BUFFALO, N.Y. — In Afghanistan and Iraq burn pits were commonplace leaving many veterans suffering illnesses from toxic exposure.
Veterans One-Stop Center of Western New York president and CEO Adam Howard served in Iraq and said he's very familiar with them.
"The burn pits were everything from tires to computers to refrigerators, basically anything that there was no good way to dispose of without shipping it back to the United States or shipping it out of the country, the answer was just toss it in the burn pit and in the early days especially there was no consideration for the location of burn pits or prevailing winds or any of that kind of thing," he said.
Howard said veterans exposed to those pits often struggled to get the coverage they deserved.
"Previously, if a veteran wanted to file a disability claim for one of these illnesses, they had to go through a lengthy process gathering all kinds of documentation and jumping through hoops," he said.
Federal legislation adding 23 new illnesses to the presumptive list for benefits, meant to streamline the cumbersome process, has long had bipartisan support and even passed the Senate in June. However, following House passage, a procedural vote in the Senate failed last week as some Republicans changed their vote while pushing for amendments, specifically one regarding funding.
After floor votes on those amendments, 86 senators did vote to approve it Tuesday night.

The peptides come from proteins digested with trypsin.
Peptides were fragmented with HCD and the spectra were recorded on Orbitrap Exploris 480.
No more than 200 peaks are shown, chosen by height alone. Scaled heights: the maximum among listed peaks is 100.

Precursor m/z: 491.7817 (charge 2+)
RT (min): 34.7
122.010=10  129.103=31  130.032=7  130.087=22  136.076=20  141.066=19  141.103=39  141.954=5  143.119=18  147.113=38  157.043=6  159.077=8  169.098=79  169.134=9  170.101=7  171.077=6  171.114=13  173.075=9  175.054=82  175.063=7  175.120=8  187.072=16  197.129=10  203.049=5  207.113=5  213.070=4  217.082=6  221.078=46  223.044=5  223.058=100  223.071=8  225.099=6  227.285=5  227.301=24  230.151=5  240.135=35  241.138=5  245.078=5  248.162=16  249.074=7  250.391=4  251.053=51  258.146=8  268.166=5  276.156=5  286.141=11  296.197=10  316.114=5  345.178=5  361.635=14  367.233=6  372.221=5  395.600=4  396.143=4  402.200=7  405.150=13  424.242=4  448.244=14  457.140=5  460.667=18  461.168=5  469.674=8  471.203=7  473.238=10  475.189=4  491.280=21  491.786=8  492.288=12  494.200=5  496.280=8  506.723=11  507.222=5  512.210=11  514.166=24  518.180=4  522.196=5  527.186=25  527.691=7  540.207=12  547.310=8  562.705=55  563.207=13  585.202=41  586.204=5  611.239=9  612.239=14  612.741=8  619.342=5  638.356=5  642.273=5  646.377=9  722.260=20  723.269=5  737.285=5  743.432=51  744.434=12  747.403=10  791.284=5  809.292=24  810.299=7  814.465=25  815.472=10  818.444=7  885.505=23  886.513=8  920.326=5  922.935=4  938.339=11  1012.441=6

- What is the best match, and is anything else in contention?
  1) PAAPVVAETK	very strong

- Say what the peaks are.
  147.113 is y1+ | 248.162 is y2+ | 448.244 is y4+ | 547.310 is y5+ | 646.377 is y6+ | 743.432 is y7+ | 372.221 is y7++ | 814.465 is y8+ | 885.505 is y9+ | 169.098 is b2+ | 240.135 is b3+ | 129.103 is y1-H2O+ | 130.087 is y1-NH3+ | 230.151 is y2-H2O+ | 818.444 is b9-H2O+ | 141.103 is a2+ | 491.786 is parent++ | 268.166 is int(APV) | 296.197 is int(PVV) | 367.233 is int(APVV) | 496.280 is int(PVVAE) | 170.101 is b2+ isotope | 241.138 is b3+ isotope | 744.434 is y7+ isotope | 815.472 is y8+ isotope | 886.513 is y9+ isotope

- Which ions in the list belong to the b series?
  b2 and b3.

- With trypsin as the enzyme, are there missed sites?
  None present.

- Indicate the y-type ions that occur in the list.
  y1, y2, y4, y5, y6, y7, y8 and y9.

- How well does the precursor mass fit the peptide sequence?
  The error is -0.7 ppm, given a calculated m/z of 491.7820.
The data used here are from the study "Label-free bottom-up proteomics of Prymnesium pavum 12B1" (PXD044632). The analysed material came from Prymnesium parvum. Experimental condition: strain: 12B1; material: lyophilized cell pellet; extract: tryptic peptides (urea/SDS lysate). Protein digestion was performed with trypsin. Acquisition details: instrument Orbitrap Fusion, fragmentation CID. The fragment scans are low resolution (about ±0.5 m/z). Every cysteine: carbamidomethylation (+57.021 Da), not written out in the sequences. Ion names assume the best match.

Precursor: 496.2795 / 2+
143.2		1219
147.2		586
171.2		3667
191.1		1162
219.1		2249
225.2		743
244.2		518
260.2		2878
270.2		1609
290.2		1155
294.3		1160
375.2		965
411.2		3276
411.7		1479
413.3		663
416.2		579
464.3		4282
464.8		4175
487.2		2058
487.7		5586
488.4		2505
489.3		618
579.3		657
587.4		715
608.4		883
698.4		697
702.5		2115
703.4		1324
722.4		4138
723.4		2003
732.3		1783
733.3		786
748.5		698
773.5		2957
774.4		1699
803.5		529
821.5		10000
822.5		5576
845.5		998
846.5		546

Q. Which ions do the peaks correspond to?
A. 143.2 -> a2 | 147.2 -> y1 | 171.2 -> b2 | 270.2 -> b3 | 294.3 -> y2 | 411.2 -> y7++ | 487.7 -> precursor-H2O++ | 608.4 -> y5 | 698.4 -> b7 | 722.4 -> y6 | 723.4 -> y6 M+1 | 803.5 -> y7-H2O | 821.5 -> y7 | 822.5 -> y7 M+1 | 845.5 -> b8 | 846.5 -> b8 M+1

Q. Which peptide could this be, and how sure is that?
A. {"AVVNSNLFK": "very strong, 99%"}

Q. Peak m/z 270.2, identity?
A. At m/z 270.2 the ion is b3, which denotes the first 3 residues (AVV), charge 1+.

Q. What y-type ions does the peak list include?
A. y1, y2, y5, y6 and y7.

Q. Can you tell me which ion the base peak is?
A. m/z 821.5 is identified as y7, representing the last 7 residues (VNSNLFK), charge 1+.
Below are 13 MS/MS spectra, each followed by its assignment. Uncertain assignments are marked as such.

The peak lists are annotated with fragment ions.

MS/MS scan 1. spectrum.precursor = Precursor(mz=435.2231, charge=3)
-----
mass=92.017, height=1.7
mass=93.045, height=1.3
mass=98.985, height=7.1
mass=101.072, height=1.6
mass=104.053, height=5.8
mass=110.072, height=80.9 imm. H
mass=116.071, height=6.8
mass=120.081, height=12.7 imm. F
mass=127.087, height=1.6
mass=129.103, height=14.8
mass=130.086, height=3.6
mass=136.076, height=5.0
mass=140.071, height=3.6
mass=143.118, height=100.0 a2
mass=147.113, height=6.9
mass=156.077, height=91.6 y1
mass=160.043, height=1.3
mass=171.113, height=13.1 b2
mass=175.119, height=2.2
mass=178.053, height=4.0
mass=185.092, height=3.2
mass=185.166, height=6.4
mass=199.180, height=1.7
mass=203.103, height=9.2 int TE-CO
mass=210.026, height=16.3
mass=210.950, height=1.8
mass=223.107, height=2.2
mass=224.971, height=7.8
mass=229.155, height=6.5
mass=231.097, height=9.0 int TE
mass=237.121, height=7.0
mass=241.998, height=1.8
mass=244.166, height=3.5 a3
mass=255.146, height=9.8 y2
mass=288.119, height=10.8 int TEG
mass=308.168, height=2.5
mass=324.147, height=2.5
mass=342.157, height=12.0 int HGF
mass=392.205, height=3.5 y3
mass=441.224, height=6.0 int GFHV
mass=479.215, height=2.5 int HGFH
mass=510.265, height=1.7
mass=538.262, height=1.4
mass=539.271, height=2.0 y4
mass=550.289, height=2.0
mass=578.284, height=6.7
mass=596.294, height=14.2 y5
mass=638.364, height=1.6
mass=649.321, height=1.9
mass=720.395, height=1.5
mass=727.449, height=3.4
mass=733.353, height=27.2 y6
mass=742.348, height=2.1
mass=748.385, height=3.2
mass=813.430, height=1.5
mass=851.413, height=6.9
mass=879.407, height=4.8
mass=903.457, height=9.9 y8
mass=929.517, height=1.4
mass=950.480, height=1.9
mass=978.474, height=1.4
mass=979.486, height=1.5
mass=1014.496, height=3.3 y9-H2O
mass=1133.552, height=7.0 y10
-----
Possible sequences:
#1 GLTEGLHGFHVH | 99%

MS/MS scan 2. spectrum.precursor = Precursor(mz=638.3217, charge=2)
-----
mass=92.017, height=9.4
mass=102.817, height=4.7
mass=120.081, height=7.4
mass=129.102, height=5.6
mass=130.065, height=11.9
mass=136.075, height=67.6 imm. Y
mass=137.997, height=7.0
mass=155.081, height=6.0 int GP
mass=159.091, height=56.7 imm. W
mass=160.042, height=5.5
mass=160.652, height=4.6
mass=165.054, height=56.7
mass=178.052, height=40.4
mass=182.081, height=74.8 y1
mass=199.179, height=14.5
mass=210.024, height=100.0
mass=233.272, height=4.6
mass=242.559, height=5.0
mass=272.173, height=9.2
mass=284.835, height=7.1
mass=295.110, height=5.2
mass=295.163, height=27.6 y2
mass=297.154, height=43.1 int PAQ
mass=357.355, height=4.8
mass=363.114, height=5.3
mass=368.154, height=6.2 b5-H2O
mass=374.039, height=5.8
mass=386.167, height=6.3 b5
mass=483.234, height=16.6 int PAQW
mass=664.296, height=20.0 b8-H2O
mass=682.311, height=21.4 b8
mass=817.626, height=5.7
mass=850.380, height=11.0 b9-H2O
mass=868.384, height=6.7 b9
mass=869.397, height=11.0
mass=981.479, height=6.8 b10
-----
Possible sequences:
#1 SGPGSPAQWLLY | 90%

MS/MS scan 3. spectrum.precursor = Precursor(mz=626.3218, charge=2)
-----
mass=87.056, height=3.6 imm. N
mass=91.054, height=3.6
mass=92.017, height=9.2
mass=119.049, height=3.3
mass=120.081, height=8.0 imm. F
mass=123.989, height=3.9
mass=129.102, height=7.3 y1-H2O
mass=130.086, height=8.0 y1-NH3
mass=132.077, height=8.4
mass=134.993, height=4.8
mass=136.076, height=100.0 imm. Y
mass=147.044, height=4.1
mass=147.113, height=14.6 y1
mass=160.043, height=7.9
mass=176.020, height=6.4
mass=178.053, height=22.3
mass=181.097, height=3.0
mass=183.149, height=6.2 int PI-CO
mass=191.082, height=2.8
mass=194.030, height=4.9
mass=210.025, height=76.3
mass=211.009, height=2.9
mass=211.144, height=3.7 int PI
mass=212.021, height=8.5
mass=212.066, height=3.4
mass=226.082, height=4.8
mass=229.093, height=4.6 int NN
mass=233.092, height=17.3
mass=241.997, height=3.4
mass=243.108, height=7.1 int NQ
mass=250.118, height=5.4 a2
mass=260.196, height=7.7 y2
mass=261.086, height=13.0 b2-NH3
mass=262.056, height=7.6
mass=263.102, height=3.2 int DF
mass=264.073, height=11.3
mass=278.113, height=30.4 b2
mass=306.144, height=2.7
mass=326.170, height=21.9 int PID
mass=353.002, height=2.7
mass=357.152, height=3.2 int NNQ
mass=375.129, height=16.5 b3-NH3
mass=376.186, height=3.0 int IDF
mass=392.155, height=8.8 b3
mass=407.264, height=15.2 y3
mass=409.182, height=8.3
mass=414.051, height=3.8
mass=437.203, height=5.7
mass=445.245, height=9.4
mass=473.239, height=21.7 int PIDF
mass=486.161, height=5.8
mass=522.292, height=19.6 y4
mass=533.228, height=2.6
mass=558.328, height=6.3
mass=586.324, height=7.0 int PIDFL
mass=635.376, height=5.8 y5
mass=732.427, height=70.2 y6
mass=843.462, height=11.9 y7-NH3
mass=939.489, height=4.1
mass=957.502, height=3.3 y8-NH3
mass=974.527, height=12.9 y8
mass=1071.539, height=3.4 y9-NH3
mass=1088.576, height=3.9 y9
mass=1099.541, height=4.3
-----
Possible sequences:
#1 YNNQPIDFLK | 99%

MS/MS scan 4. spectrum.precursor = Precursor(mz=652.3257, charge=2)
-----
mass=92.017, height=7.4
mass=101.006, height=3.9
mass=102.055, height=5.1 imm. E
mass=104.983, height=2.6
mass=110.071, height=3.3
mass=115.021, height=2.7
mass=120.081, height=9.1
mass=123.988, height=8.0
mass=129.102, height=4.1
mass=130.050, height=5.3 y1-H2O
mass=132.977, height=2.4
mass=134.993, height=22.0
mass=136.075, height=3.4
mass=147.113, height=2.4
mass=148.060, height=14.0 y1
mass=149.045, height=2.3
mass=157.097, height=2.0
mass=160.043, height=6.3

"Everyone kind of made it clear at the time that it was going to be a temporary snag but the issue was always, you've got veterans that are waiting for that healthcare that might potentially die in the interim so when we found out that it passed last night we were overjoyed," Howard said.
Sen. Kirsten Gillibrand, D-NY, called it a day to celebrate.
"It's a day that Congress actually worked and it worked for the people who deserved it the most, the men and women who put their lives on the line for this country time and time again, never ever complaining and never giving up," she said tearfully.
Howard pointed out the legislation will help other Veterans One-Stop clients as it adds new countries to the presumptive list for Agent Orange exposure and lengthens the time Gulf War vets have to make claims about potential exposure to depleted uranium.
"There's a lot of different pieces of this. It wasn't strictly about burn pits so we're very happy. It's going to affect a lot of veterans here in Western New York," he said. "We're excited about that."
Howard said while he doesn't know of any current clients who were struggling with the VA benefits process, the center is compiling a list of previous ones who had given up and plans to preemptively contact them about revisiting it.